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Have you done everything possible to make it easy for customers to do business with you?

53% of US households are Amazon Prime members. This means that the majority of your customers are Prime members who are used to 1-click checkout.

  • How many clicks does it take to place an order with you?
  • Could a customer place an order on their mobile device?
  • Can they track their orders and self-service online?

If you’re in manufacturing or distribution, it may be time to take a hard look at your own customer experience.

Online selling in B2B (business-to-business) is a little different than B2C (selling to consumers): Your customers know what they’re looking for, and their pricing. B2B eCommerce is about making it incredibly easy to place an order and to self-service.

It is entirely possible and frankly, expected to give your B2B customers an Amazon-like purchasing experience.

The process to extend touchless transaction processing requires thought and planning, but an eCommerce extension to your back-end order processing should not be lengthy nor expensive. The immediate returns are two-fold: Massive gains in operational efficiency AND customer experience. The long-term returns are always sustainable revenue growth and increased profitability. There are many ways to customize your B2B customer experience for your unique business. This guide will help you frame your thinking and your B2B eCommerce project.

Section 1

What is eCommerce?

eCommerce Is Customer Self-Service

Customers want self-service. It’s both immediate and convenient. They want to have access to all and any information they need without calling customer service. Customers want to self-service with minimal effort and minimal clicks. Today this is equally true for consumers and for business-to-business customers, distributors and wholesalers.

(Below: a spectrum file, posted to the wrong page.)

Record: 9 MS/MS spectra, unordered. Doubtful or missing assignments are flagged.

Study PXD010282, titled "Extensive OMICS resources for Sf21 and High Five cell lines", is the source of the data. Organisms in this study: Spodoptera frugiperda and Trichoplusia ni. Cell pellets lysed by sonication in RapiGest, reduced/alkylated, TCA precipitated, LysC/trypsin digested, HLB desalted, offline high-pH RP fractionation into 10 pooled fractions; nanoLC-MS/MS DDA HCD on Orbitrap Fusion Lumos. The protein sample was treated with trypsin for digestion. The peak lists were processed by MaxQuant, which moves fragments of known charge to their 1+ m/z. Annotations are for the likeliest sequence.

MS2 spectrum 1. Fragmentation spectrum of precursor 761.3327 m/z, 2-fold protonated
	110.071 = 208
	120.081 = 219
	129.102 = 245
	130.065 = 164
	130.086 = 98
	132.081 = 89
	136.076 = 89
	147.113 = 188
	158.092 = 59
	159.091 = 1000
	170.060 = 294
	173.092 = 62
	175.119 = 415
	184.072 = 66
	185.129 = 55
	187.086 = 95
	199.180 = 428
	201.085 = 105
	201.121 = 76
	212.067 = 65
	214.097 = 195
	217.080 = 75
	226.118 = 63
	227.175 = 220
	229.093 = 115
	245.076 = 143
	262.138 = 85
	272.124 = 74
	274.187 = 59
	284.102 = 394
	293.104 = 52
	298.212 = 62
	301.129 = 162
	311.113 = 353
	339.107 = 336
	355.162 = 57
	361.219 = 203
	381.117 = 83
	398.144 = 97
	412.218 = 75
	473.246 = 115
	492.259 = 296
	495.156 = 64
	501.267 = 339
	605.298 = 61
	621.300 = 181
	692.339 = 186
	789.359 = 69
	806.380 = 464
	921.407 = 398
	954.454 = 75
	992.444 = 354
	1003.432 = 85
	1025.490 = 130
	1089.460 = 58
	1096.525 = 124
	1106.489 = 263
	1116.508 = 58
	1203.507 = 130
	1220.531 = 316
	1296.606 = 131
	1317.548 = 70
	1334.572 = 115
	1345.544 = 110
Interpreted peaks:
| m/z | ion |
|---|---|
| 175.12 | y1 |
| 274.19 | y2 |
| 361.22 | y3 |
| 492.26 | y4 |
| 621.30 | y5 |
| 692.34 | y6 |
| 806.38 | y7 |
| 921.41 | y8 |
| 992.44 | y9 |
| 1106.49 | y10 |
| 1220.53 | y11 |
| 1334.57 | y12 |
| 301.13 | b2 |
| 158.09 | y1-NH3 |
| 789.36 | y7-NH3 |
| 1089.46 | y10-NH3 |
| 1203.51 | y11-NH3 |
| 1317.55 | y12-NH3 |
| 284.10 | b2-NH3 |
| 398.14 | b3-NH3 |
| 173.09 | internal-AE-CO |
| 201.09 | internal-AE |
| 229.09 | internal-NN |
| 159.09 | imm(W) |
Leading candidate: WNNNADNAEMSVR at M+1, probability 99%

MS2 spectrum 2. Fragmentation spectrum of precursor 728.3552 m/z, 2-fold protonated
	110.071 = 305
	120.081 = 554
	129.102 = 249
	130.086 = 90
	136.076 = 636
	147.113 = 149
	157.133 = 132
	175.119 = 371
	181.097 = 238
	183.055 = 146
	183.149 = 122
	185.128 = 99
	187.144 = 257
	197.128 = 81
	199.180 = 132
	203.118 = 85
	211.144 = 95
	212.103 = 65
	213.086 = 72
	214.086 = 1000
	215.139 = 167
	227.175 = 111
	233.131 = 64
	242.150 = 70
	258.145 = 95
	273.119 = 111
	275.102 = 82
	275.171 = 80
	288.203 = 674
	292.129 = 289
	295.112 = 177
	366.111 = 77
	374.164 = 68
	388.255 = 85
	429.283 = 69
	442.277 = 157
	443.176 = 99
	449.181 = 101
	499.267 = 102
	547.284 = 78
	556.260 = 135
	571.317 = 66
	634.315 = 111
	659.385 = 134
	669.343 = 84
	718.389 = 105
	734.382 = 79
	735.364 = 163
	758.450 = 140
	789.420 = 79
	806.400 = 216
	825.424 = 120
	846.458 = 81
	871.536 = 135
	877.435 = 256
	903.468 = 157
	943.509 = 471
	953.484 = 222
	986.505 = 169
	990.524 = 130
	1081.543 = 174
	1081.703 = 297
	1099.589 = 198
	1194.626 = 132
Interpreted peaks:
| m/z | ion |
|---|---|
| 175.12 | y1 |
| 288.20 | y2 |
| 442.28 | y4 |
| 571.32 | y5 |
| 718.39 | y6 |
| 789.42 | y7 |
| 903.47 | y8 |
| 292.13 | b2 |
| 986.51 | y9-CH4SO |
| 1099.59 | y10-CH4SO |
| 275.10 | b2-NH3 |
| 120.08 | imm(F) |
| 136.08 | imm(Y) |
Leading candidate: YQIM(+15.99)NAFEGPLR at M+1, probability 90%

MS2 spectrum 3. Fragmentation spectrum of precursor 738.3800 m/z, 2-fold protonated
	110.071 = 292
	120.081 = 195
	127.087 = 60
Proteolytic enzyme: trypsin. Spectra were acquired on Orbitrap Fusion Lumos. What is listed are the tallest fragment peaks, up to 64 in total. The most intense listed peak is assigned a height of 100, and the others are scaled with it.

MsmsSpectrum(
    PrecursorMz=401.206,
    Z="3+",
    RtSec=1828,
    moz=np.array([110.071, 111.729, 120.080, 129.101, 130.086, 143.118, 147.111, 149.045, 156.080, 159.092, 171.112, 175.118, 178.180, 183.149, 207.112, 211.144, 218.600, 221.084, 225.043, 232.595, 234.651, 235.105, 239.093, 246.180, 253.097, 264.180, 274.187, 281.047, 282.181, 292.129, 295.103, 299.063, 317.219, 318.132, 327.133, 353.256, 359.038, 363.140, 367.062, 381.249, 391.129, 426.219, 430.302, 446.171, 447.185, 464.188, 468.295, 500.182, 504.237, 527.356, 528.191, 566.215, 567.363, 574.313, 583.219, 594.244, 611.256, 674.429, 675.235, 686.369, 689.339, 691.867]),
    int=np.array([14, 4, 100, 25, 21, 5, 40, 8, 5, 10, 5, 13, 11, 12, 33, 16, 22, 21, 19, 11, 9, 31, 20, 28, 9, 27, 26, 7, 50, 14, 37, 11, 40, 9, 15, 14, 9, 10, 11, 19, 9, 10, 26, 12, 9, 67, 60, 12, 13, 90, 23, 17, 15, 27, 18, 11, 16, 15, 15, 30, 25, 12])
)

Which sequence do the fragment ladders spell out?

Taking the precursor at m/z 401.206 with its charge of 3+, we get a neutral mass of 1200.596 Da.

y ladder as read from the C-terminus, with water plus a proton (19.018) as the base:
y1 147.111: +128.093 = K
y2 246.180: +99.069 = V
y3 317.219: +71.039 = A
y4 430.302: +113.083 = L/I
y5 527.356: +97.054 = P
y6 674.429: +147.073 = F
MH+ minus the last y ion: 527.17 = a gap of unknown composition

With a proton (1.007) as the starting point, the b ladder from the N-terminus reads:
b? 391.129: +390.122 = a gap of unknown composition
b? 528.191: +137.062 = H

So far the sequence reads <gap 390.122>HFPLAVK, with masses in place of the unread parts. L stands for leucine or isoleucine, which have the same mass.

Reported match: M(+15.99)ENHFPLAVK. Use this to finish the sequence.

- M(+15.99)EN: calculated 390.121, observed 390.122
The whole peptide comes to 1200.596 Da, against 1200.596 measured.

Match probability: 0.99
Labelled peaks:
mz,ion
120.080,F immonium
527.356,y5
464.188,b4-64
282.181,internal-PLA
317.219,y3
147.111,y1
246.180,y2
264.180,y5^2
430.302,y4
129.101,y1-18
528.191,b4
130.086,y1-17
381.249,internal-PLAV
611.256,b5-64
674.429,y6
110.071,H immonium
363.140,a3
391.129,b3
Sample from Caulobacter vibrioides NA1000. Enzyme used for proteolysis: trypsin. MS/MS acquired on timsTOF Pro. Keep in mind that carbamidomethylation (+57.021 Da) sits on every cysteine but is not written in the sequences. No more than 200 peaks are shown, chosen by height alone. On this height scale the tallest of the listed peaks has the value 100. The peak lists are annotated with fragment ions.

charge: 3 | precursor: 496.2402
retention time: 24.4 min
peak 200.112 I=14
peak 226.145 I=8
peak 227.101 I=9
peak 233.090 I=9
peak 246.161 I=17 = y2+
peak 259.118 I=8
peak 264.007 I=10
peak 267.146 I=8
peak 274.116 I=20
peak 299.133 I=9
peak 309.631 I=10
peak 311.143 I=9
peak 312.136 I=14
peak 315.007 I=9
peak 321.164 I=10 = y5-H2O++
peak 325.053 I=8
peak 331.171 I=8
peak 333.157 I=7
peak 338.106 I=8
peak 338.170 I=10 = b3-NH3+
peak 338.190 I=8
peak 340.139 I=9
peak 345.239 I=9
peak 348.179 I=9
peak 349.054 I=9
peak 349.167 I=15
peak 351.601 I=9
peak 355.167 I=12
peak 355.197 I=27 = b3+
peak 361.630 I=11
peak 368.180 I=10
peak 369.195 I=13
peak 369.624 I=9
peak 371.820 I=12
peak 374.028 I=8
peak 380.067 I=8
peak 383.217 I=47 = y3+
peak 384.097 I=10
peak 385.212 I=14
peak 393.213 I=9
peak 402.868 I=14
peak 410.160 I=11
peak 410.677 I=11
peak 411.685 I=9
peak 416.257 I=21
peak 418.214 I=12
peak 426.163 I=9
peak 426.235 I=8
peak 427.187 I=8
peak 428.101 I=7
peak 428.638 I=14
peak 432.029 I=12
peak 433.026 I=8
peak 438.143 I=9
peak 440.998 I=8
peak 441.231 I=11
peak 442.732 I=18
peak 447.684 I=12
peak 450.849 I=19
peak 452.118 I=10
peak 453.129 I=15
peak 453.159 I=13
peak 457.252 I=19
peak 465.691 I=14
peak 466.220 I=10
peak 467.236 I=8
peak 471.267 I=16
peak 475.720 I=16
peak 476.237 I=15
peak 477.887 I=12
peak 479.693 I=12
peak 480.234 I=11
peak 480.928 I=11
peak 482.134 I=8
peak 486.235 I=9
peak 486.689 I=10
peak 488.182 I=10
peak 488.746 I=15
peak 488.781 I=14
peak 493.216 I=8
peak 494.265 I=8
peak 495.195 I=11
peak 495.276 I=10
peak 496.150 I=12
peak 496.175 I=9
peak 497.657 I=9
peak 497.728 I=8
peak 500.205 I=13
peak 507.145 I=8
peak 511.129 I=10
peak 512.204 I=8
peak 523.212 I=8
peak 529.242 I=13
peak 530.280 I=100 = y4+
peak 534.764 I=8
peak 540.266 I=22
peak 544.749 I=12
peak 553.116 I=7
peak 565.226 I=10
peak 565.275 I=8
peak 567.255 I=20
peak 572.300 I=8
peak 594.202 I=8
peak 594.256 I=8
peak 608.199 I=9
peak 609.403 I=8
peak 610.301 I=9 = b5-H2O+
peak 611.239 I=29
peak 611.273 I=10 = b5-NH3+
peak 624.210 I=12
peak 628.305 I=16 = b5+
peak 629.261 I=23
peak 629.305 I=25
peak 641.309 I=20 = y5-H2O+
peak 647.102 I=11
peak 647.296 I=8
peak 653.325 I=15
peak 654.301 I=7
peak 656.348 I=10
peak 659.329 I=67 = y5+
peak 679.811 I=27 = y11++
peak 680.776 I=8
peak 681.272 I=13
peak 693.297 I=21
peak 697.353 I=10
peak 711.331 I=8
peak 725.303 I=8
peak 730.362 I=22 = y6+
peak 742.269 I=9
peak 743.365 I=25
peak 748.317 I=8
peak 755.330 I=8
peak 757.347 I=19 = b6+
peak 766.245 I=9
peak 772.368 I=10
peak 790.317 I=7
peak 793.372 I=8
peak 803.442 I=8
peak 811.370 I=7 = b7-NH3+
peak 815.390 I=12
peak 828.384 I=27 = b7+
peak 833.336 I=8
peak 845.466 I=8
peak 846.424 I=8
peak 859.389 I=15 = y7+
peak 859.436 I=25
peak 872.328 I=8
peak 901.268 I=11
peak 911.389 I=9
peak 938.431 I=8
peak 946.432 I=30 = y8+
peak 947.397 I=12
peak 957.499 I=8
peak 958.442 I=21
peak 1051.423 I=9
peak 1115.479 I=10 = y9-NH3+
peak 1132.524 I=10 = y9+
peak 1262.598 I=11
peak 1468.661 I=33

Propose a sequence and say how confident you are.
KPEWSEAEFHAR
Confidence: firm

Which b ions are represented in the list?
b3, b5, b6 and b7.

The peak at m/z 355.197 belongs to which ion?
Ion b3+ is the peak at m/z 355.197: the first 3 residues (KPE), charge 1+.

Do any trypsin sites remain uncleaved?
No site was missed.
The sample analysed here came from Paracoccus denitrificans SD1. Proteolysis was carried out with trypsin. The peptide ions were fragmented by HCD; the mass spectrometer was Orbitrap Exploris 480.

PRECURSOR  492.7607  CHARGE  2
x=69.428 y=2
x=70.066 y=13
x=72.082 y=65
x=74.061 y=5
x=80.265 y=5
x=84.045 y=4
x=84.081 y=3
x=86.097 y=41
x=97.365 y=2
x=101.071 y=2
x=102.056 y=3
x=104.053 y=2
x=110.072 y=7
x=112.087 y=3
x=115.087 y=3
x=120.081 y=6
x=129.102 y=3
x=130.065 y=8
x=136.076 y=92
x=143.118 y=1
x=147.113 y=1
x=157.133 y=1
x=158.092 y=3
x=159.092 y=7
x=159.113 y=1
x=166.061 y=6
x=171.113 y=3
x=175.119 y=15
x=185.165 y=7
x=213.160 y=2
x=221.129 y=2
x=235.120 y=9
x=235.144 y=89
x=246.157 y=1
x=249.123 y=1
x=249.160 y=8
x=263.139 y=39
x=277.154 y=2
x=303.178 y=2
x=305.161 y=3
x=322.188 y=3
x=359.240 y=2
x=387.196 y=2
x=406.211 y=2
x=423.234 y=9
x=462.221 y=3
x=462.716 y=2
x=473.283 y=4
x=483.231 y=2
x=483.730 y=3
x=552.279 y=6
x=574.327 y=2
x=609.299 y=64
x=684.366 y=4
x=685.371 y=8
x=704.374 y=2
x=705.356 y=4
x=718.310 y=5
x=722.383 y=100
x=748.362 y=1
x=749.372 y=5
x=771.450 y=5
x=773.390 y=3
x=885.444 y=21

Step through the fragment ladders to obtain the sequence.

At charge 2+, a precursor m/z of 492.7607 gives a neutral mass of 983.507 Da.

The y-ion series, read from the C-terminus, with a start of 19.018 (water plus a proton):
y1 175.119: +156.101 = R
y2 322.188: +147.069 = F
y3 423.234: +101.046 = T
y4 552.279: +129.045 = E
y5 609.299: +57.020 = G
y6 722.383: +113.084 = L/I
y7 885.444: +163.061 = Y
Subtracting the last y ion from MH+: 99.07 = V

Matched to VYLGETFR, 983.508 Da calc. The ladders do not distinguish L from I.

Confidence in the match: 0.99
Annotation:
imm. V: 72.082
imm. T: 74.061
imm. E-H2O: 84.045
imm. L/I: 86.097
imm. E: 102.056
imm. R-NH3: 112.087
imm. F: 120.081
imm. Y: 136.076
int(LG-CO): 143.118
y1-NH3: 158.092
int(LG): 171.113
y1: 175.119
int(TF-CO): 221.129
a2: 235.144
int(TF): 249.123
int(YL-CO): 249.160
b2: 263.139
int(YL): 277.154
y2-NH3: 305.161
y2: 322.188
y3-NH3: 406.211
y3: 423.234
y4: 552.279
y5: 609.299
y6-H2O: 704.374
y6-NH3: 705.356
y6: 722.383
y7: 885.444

eCommerce doesn’t replace trusted relationships. It shifts the activities upon which a relationship is built. Trust is built with every thoughtful step in delivering a seamless — and delightful — experience for your customer.

Always remember that Amazon is setting the tone for your customer. You may need to catch up with Amazon’s service delivery, and then continue to accelerate.

Section 2

Customer Expectations
for eCommerce

Your customers want to be able to log in, create their purchase list, save those lists, and re-order when they need. Your customers also expect to have access to their price, terms, account balance, documents (invoices, proof of delivery, certificates) etc.

They further expect to view your available inventory and transparency in product information, delivery time and cost, return rules and terms. 

They want to see their order history. They may want to place a blanket order, and do call-offs throughout the year.

How efficiently your customers can find the products they buy is now table-stakes, and a platform for customer communication, customer engagement — and growing what else a customer might buy.

Learn more about the Magento & Leanswift eConnect B2B Solution

New Customers vs. Existing Customers

New Customer

New customers get an instant boost of trust in your company through their first-time account creation experience. Map your standard process and guide them — almost invisibly — so that they become invested in your company. Keep in mind that the initial onboarding need to be quick and effortless.

Depending on your business model this might include:

Place and order as a guest and then convert the guest to an account

Validate the user and company using information only the customer has access to (this could be the amount of a previous invoice)

Apply to become a customer, perhaps with a register/approval cycle

New customer incentives

Enable credit checks, setting terms

Automatic enrollment in your loyalty program

Enable instant address validation to make sure the account is created correctly